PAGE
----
Dodd continued as if lecturing a wayward student: “I cannot see how your officials can allow such behavior or how they fail to see that it is one of the most serious things affecting our relations.”
Neurath claimed that during the preceding week he had raised the issue directly with Göring and Hitler. Both, he said, had assured him that they would use their influence to prevent further attacks. Neurath vowed to do likewise.
Dodd pressed on, now venturing into even more charged territory: the Jewish “problem,” as Dodd and Neurath both termed it.
Neurath asked Dodd whether the United States “did not have a Jewish problem” of its own.
“You know, of course,” Dodd said, “that we have had difficulty now and then in the United States with Jews who had gotten too much of a hold on certain departments of intellectual and business life.” He added that some of his peers in Washington had told him confidentially that “they appreciated the difficulties of the Germans in this respect but that they did not for a moment agree with the method of solving the problem which so often ran into utter ruthlessness.”
Dodd described his encounter with Fritz Haber, the chemist.
“Yes,” Neurath said, “I know Haber and recognize him as one of the greatest chemists in all Europe.” Neurath agreed that Germany’s treatment of Jews was wrongheaded and said his ministry was urging a more humane approach. He claimed to see signs of change. Just that week, he said, he had gone to the races at Baden-Baden and three prominent Jews had sat with him on the platform along with other government officials, “and there were no unfriendly expressions.”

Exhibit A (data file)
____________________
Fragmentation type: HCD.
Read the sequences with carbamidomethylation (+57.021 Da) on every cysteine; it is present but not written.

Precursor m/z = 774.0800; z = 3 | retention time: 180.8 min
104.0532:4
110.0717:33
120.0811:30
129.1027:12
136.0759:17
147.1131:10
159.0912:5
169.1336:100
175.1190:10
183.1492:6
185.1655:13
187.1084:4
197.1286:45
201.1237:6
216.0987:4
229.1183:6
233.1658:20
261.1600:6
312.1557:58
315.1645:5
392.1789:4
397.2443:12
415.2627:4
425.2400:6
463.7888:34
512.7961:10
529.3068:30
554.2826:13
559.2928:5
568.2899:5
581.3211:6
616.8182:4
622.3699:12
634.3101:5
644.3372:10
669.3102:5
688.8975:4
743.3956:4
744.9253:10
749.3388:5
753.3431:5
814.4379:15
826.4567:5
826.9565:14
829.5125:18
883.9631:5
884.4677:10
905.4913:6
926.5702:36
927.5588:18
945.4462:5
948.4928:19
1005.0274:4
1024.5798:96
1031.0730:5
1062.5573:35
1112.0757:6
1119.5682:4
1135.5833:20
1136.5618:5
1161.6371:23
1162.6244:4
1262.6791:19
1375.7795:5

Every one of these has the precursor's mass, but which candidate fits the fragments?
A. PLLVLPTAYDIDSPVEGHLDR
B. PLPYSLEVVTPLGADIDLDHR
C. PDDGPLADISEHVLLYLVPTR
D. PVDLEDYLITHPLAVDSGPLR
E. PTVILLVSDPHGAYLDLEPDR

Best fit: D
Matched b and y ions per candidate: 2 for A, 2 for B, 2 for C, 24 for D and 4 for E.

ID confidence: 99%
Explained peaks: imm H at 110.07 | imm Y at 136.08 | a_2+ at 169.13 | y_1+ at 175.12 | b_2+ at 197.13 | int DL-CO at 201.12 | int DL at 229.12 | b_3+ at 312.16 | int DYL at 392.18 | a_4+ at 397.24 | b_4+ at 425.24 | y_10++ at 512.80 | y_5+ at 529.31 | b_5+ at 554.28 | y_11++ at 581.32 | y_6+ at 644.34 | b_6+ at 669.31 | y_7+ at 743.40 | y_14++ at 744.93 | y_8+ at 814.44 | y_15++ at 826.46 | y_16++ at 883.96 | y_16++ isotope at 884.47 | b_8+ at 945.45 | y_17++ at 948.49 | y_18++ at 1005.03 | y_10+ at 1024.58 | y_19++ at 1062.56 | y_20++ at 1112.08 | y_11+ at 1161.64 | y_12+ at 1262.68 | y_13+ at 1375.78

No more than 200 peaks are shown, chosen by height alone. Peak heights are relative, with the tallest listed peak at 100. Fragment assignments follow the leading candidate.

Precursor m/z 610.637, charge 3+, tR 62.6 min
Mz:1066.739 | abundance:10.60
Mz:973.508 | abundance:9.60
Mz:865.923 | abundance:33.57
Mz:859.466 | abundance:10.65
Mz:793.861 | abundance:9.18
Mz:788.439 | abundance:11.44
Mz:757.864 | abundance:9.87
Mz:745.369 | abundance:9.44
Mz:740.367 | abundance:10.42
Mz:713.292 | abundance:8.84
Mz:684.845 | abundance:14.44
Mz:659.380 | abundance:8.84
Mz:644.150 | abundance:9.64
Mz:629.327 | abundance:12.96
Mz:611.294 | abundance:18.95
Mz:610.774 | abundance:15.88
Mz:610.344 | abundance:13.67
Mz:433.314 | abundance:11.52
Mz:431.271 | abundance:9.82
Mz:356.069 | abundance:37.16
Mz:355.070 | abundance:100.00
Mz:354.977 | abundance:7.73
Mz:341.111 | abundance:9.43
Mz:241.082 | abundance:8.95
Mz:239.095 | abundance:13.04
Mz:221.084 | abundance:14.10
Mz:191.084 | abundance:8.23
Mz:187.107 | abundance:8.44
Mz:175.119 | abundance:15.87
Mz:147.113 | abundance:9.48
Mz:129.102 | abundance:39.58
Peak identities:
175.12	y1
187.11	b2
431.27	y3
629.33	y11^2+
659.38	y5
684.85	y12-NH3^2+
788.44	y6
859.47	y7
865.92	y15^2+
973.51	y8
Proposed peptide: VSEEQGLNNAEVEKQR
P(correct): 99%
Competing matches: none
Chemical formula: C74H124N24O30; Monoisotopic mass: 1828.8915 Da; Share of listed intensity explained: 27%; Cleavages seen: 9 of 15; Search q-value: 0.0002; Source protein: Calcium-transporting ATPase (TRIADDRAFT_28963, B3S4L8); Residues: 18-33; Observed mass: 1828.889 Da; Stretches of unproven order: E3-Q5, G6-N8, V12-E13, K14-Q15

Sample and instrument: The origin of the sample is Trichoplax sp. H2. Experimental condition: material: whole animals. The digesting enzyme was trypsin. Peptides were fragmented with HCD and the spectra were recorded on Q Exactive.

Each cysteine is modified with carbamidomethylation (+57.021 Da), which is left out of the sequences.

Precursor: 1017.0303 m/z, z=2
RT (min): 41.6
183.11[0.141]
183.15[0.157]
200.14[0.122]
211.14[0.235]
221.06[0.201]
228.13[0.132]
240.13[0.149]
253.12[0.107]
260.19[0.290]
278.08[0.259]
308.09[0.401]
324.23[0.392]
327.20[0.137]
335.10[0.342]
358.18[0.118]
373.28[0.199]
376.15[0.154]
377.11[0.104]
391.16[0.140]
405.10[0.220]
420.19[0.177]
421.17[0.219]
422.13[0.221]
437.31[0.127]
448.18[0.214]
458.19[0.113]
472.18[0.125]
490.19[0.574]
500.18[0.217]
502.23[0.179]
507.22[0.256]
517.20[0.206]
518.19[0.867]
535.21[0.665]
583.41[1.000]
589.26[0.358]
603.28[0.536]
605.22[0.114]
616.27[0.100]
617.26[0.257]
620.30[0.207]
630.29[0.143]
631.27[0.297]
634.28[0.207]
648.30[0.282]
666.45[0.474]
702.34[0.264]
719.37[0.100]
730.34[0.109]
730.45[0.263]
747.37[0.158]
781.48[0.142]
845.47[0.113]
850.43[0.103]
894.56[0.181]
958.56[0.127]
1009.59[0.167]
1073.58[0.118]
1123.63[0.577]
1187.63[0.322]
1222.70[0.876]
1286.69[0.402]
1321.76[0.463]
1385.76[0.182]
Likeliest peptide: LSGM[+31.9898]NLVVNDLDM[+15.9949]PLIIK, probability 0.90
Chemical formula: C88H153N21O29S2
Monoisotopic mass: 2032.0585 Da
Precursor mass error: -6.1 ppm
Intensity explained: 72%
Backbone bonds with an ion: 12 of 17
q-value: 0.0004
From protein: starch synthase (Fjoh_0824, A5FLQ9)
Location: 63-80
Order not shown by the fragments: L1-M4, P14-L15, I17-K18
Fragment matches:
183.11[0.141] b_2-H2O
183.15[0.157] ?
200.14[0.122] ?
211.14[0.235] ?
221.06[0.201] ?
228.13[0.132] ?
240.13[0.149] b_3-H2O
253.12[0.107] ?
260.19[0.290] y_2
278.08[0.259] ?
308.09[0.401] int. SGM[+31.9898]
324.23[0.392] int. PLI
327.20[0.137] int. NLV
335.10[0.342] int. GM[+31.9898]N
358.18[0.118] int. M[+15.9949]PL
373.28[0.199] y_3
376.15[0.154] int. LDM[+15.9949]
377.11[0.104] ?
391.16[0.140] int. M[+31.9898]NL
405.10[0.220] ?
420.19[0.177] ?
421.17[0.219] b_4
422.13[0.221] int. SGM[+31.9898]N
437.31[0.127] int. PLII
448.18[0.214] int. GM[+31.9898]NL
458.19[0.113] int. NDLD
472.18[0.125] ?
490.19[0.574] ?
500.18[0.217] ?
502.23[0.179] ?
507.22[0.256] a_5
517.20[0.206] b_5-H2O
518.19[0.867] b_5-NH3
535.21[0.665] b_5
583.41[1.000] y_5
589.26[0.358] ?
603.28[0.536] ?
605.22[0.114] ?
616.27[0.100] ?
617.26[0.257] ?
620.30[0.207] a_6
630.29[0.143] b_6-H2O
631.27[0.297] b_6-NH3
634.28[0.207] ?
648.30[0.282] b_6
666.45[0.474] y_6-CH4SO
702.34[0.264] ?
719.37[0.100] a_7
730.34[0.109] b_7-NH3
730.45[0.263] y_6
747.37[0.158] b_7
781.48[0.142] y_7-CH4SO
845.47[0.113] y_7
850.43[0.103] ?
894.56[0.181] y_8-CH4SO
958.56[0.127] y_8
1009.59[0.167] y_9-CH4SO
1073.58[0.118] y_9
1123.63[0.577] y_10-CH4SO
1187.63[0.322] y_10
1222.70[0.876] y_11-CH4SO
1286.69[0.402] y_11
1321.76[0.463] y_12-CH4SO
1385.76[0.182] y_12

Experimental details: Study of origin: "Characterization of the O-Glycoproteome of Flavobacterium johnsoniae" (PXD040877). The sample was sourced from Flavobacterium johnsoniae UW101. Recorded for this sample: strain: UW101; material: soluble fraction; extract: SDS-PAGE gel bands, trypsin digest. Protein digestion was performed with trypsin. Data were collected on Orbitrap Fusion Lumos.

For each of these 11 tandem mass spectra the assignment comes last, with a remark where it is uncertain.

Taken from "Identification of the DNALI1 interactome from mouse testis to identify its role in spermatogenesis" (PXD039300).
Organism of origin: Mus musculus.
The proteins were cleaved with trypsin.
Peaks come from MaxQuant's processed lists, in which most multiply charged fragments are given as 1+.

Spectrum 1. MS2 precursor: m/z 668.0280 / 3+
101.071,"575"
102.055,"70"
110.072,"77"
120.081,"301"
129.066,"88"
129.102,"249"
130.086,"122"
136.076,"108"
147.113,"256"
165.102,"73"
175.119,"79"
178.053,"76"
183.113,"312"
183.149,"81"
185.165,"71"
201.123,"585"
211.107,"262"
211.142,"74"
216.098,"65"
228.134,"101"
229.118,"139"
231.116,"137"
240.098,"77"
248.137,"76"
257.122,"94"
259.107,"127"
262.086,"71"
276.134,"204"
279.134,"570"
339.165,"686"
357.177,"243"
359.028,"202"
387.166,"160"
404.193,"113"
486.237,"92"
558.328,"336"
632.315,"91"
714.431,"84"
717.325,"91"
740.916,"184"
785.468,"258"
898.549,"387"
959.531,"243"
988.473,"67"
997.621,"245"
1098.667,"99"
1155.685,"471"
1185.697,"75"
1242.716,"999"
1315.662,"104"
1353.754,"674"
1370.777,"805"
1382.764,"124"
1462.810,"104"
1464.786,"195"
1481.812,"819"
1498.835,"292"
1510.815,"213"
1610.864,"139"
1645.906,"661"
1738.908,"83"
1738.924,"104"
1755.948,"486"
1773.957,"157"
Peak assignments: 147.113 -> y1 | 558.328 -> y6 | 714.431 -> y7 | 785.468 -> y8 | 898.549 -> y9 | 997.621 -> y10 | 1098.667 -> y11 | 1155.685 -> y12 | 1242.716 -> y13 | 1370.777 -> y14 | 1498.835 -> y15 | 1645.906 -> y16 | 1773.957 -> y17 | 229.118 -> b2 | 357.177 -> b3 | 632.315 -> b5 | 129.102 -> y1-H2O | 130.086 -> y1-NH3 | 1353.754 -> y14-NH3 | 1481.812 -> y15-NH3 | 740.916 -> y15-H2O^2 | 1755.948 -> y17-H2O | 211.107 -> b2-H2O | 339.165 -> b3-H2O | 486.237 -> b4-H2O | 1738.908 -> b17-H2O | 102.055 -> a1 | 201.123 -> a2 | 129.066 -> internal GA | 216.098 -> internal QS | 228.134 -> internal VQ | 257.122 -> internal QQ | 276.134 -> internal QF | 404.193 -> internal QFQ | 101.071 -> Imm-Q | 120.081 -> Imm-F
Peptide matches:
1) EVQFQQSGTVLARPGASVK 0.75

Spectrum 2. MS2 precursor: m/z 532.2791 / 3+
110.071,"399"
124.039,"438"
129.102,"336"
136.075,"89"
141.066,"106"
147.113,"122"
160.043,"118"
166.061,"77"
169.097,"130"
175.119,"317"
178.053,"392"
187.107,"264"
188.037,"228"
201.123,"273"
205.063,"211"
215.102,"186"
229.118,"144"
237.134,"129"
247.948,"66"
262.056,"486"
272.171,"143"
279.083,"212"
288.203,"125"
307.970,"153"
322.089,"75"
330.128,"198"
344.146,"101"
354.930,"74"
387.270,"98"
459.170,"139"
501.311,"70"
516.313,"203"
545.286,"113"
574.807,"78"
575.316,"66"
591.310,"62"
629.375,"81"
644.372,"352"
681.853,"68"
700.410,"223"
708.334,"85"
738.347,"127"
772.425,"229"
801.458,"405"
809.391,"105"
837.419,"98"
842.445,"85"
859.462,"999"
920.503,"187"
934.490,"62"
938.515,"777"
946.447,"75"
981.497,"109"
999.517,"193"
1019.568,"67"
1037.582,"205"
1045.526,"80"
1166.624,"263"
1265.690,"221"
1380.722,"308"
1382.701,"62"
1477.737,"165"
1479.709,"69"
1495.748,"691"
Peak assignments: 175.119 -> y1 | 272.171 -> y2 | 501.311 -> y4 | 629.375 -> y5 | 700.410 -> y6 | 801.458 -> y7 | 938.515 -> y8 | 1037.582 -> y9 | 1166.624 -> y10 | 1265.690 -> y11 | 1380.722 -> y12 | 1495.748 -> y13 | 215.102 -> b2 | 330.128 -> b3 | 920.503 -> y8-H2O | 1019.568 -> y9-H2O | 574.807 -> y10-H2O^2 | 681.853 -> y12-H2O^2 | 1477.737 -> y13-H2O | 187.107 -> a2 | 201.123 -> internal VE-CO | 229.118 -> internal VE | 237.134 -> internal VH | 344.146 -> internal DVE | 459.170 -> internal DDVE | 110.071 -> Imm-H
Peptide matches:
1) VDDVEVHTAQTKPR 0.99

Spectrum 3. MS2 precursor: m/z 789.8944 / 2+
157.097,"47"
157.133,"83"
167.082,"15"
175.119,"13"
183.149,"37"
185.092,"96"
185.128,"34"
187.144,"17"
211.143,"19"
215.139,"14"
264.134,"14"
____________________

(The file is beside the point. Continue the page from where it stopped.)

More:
Dodd said, “You cannot expect world opinion of your conduct to moderate so long as eminent leaders like Hitler and Goebbels announce from platforms, as in Nuremberg, that all Jews must be wiped off the earth.”
Dodd rose to leave. He turned to Neurath. “Shall we have a war?” he asked.
Again Neurath flushed: “Never!”
At the door, Dodd said, “You must realize that Germany would be ruined by another war.”
Dodd left the building, “a little concerned that I had been so frank and critical.”
THE VERY NEXT DAY, the American consul in Stuttgart, Germany, sent a “strictly confidential” communiqué to Berlin in which he reported that the Mauser Company, in his jurisdiction, had sharply increased its production of arms. The consul wrote, “No doubt can be entertained any longer that large scale preparation for a renewal of aggression against other countries is being planned in Germany.”
Soon afterward the same consul reported that German police had begun close surveillance of highways, routinely stopping travelers and subjecting them, their cars, and their baggage to detailed search.
On one notorious occasion the government ordered a nationwide halt of all traffic between noon and 12:40 so that squads of police could search all trains, trucks, and cars then in transit. The official explanation, quoted by German newspapers, was that the police were hunting for weapons, foreign propaganda, and evidence of communist resistance. Cynical Berliners embraced a different theory then making the rounds: that what the police really hoped to find, and confiscate, were copies of Swiss and Austrian newspapers carrying allegations that Hitler himself might have Jewish ancestry.